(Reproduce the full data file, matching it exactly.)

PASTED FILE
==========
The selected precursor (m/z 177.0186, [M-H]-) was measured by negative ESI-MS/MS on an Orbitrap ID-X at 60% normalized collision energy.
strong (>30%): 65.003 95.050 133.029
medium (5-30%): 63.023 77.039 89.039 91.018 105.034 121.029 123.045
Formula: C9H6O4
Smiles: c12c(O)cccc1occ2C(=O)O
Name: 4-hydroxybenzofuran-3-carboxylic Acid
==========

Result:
The selected precursor (m/z 177.0186, [M-H]-) was measured by negative ESI-MS/MS on an Orbitrap ID-X at 60% normalized collision energy.
strong (>30%): 65.003 95.050 133.029
medium (5-30%): 63.023 77.039 89.039 91.018 105.034 121.029 123.045
Formula: C9H6O4
Smiles: c12c(O)cccc1occ2C(=O)O
Name: 4-hydroxybenzofuran-3-carboxylic Acid